1, Nikon is a more mature camera manufacturer. Their equipment, especially pro-grade, are more resistant to dust and moisture, both bodies and lenses. Sony, now playing with the big-boys, is starting to realize what it takes to be a top-tier camera manufacturer.
2, The mirrorless digital sensors, mostly until recent models, were just exposed to the world when the lens was removed, not hidden behind a mirror or shutter.
3, The sensor cleaning 'shake' option of many DSLRs executes automatically at shutdown, start-up and / or both. My Sony a7II does not have this auto-function.
4, If you change lenses with the camera 'on', the sensor is more likely to attract dust. This applies to all digital cameras.
Several observations: br br 1, Nikon is a more ma... (show quote
Your #1 is total bunk, LOL
I have used the best from Nikon, Canon, Sony and I get no more dust on my sensors with Sony than any other brand.
A few observations and recommendations from an ole pro at this. I also pass on these tips to my hundreds of photo students I have taught over the years in my Photojournalism, and Digital Photography courses at a state university.
ALWAYS also blow out the rear of your lenses (while holding the lens rear facing towards the ground) before mounting them. A lot of dust and stuff can hang out there, just waiting for you to mount that lens and power on your camera, attracting that dust right from the back of your lens to the sensor.
ALWAYS blow out your camera with the lens opening facing towards the ground, so any dust or debris falls out and NOT back into your camera and sensor.
ALWAYS blow out your lens caps and camera body caps also, as dust hides inside them too, just waiting to migrate to your sensor.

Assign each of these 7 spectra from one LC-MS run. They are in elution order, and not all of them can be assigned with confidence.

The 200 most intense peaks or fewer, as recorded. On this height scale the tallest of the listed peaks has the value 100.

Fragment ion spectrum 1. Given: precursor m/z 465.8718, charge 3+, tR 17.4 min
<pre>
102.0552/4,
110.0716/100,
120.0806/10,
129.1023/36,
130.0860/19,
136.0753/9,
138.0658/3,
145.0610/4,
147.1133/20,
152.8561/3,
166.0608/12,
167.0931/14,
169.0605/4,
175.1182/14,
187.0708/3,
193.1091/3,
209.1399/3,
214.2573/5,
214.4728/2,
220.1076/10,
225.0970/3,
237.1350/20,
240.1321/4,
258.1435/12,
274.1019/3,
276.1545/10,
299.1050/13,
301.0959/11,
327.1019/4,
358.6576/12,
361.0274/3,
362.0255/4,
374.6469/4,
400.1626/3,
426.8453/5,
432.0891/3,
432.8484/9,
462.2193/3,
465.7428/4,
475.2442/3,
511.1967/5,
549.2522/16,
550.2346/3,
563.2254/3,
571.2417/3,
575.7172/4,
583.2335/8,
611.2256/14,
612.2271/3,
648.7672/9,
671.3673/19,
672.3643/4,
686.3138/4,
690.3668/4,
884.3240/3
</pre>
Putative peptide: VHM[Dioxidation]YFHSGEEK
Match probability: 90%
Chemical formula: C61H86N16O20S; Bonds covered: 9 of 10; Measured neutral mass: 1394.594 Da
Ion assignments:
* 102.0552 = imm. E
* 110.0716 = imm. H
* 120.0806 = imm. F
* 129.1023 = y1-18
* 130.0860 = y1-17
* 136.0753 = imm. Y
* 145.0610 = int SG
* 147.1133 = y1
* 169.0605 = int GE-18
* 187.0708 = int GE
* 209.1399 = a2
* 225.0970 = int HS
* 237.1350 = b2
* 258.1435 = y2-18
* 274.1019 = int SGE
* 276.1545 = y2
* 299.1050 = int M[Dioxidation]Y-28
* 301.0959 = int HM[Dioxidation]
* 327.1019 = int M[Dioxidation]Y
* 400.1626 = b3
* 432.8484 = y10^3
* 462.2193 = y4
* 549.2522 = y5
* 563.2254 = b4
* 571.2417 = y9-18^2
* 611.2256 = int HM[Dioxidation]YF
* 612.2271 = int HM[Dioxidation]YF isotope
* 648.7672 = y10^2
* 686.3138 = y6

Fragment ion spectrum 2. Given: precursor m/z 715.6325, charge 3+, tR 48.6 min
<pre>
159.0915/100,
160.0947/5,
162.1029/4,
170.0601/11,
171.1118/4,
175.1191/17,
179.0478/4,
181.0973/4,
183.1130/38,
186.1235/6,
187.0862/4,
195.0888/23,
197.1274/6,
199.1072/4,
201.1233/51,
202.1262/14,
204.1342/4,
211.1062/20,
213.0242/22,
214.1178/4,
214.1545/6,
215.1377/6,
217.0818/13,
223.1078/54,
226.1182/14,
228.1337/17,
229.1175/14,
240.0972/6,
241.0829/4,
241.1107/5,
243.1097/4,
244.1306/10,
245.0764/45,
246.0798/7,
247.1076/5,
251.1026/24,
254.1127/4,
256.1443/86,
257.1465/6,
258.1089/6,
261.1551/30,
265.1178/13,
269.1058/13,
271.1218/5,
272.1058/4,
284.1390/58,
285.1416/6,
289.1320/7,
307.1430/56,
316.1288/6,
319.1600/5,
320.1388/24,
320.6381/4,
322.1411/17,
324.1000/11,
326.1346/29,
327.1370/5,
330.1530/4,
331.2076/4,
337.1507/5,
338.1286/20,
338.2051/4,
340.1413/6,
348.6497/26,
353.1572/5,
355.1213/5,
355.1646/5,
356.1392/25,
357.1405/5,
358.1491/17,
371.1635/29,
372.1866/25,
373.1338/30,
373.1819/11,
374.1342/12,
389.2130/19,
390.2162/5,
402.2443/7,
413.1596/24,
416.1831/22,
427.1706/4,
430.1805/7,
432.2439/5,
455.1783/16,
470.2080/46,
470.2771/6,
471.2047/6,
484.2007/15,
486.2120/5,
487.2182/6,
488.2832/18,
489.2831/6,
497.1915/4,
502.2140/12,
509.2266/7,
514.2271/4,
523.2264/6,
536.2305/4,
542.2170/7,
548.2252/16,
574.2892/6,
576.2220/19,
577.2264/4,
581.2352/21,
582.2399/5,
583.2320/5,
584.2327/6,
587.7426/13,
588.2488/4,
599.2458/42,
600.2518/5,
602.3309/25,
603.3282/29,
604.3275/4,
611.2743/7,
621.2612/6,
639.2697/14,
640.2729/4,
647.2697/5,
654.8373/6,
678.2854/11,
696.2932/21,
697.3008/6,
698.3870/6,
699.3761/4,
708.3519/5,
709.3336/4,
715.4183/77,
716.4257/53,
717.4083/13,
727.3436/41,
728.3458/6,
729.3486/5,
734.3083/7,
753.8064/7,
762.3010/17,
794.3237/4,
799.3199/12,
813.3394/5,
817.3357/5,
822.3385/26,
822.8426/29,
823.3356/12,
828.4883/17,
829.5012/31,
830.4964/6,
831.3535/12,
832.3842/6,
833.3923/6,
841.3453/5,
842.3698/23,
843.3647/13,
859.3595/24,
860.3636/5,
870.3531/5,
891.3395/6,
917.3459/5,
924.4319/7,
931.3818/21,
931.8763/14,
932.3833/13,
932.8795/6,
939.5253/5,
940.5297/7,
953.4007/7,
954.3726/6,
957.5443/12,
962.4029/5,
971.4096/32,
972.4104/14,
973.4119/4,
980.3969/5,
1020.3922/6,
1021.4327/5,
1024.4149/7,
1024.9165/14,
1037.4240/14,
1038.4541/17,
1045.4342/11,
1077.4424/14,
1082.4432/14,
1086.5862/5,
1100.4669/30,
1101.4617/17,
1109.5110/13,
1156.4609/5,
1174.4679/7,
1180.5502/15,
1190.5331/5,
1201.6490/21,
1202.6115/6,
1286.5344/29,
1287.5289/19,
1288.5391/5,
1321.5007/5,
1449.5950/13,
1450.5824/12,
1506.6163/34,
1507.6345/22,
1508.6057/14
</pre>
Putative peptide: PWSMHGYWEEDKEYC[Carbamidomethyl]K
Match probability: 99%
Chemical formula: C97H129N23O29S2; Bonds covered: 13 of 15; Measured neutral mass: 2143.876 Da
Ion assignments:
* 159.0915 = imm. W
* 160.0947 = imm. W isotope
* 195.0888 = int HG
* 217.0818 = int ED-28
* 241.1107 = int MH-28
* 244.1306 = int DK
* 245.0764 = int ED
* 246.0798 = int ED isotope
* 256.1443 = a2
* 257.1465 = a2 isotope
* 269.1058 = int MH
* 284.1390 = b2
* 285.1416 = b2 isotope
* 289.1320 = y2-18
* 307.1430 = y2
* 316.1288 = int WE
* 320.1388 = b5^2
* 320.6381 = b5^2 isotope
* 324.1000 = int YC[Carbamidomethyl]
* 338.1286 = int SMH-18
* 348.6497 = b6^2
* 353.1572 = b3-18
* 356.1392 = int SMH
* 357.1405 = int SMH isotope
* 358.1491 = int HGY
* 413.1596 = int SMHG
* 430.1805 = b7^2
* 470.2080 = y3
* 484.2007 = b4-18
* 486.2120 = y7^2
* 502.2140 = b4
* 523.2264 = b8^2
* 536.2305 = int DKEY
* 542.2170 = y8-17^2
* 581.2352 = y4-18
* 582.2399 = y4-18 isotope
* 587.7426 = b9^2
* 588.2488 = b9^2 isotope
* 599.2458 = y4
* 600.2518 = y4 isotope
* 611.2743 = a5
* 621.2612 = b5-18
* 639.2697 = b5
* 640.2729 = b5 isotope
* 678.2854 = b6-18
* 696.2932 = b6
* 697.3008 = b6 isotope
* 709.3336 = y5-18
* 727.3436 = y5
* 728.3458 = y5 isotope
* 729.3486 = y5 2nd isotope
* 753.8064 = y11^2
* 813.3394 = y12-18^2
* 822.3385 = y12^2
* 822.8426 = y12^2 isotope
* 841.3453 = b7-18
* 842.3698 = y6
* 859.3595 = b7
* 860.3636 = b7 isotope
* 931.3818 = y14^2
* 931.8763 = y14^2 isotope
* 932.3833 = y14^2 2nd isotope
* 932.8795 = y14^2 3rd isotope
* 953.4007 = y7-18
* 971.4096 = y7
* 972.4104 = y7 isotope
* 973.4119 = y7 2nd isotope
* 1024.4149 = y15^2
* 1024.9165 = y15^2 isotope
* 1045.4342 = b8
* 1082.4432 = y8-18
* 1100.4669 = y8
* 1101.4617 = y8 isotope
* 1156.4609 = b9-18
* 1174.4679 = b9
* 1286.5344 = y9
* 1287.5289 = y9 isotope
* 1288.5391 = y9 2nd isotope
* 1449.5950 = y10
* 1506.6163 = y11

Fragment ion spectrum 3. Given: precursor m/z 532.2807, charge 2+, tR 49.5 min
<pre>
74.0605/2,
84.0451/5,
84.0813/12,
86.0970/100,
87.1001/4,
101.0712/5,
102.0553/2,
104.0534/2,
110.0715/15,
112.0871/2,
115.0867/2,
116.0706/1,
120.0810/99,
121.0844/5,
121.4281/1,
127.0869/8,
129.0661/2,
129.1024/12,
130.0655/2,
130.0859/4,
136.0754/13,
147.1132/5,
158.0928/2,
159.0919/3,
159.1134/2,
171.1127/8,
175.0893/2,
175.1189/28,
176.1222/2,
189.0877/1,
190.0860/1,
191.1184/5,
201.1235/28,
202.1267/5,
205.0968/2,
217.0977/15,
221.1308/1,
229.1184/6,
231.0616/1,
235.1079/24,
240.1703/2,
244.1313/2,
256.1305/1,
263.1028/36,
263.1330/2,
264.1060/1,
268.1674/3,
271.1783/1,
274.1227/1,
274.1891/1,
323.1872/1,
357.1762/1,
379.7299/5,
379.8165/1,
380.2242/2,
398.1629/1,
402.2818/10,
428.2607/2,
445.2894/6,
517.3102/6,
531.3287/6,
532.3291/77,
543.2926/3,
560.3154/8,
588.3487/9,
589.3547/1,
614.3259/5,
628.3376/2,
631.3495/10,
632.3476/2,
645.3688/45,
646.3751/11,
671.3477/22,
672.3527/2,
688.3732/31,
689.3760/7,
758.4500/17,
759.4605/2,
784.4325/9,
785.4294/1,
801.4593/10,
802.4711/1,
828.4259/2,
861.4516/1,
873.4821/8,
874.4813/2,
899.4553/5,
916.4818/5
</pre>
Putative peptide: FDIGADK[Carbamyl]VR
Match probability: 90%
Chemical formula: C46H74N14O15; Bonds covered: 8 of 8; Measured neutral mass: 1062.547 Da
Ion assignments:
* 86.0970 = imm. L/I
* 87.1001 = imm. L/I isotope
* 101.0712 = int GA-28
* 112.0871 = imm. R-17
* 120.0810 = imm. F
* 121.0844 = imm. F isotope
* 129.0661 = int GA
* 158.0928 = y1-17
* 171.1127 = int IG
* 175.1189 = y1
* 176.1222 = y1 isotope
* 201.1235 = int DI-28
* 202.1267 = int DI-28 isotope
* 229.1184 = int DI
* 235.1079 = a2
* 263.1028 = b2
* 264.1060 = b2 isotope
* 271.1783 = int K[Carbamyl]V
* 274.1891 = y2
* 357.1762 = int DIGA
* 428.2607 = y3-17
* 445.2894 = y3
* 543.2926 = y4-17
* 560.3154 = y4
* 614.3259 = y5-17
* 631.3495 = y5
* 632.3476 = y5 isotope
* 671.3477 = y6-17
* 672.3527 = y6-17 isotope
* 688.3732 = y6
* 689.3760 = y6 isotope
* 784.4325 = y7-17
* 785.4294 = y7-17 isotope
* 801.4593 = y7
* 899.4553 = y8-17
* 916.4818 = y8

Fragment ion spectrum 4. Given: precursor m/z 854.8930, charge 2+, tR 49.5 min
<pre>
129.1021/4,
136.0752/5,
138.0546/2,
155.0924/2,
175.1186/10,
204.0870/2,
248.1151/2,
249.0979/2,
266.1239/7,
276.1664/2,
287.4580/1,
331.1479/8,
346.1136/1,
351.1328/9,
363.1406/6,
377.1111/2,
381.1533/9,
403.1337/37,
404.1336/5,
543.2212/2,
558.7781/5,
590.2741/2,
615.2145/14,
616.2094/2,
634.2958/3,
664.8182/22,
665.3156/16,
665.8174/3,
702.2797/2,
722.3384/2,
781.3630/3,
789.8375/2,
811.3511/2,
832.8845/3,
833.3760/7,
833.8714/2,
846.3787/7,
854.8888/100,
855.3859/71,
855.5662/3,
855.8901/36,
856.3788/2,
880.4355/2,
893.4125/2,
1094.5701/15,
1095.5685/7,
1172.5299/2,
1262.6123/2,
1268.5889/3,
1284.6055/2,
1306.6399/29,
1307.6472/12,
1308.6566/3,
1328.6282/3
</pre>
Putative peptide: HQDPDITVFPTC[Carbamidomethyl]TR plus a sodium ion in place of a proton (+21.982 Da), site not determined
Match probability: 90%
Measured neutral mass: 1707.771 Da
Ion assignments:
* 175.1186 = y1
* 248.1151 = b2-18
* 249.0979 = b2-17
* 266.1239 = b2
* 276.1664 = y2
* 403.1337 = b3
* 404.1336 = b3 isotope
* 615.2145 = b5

ALWAYS change lenses with the camera lens mount facing towards the ground and after blowing out the rear of the lens, quickly mount the lens, while shielding the lens and camera from any blowing wind, using your body or any structure.
ALWAYS change lenses with your camera turned off, as when your camera is turned on, your sensor is charged and can attract dust like a magnet.
ALWAYS clean off your lenses and cameras before storing them away ,and when you take them out of storage before use as they can pick up dust from inside camera bags and cases.
The shorter flange distance with mirrorless cameras means that image sensor is much closer to the mount opening , and as such is more exposed to any floating dust.
Shutter close or shutter barrier features in cameras just add another surface to collect dust and transmit it to your sensor when retracted or engaged. I dont bother.
I use my gear in all indoor and outdoor shoots, in dusty, sandy, dirty, including desert and beach environments around the world. And I change lenses in the field all the time, even if need be in windy conditions, yet I really dont have a dirt or dust problem with the sensors of my Sony cameras. I often can go six months and even a year before I need to do a minor sensor cleaning with my Sony A1, A7RIV, A7SIII.
My methods work for me, they can work for you too.
Cheers and best to you all.